VITEBSK, 14 July (BelTA) – The exhibition “Destinies folded in a triangle” presents touching and surprising stories from the frontline, BelTA Director General Irina Akulovich said during the opening ceremony.
Irina Akulovich said: “Created by BelTA in association with the Belarusian State Museum of History of the Great Patriotic War, the exhibition has gathered very touching stories. Stories from Vitebsk are among them. I reread these letters one more time on the way here. It seems to me that it would be magnificent if adults and children read these letters. Letters sent by the Grak brothers are among them. They offer a surprising story of residents of Vitebsk Oblast. There were six Grak brothers and one sister. Three of them died. There is also correspondence between Vitebsk Oblast residents – Vladimir Glebov and his girlfriend Yekaterina. She was a secretary of the Beshenkovichi District Committee of the Communist Party of Belarus during the war while he was a partisan. They looked forward to meeting each other but he died when his unit was surrounded in Ushachi District. Yekaterina kept the letters from her beloved for many years and handed them over to a museum after that.”
The triangular letters of Vitebsk Oblast residents also include letters sent by Junior Sergeant Gennady Filatenko to his mother. The woman admitted the letters had inspired her and had helped her live. Gennady Filatenko was a member of the 2nd Air Assault Division of the 1st Ukrainian Front. He lived to see the Victory and was awarded an Order of Glory 3rd Class, an Order of the Red Star, and a Medal of Valor.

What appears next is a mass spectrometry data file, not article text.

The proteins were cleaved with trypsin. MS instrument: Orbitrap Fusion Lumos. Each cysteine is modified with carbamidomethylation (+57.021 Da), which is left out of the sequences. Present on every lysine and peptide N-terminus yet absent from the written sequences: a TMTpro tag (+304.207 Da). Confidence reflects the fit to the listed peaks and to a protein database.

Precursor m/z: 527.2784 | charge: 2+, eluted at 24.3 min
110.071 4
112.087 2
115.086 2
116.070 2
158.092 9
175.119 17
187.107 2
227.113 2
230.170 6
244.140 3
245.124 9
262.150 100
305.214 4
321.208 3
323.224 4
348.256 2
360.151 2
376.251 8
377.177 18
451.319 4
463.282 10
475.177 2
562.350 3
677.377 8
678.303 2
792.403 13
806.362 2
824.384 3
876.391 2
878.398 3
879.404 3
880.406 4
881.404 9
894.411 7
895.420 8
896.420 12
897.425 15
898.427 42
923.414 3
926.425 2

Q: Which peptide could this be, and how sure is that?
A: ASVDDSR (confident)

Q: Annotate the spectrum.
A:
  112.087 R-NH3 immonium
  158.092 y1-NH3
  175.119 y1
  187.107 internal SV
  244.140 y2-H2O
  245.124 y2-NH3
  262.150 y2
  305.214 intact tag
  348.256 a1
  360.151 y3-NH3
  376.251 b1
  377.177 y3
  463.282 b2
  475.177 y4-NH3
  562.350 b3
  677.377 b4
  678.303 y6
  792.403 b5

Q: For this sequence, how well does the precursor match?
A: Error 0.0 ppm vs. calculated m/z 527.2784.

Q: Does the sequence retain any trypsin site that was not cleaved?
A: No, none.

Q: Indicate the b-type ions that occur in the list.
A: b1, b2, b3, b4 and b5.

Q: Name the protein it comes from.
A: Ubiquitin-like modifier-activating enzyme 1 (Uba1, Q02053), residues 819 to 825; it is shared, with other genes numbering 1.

Irina Akulovich noted: “Billions of letters were sent by frontline soldiers to the rear during the Great Patriotic War of 1941-1945. Since the supply of envelopes was depleted as early as summer 1941, soldiers started folding regular sheets of paper into triangles. Friends and families kept these letters as relics and looked forward to the next ones as a confirmation that their loved and dear people are alive.”
The exhibition is located in the Alley of Military Glory in Pobeditelei Park. It offers 18 stories about destinies of frontline soldiers as a collection of scanned letters sent by soldiers. Today Vitebsk residents and guests of the festival can send triangular letters to anyone. “I can say our postal service operates beautifully. I sent a letter from Mogilev to my uncle in Sergiyev Posad. We talked yesterday: the letter has already arrived in Moscow Oblast,” BelTA's director general noted.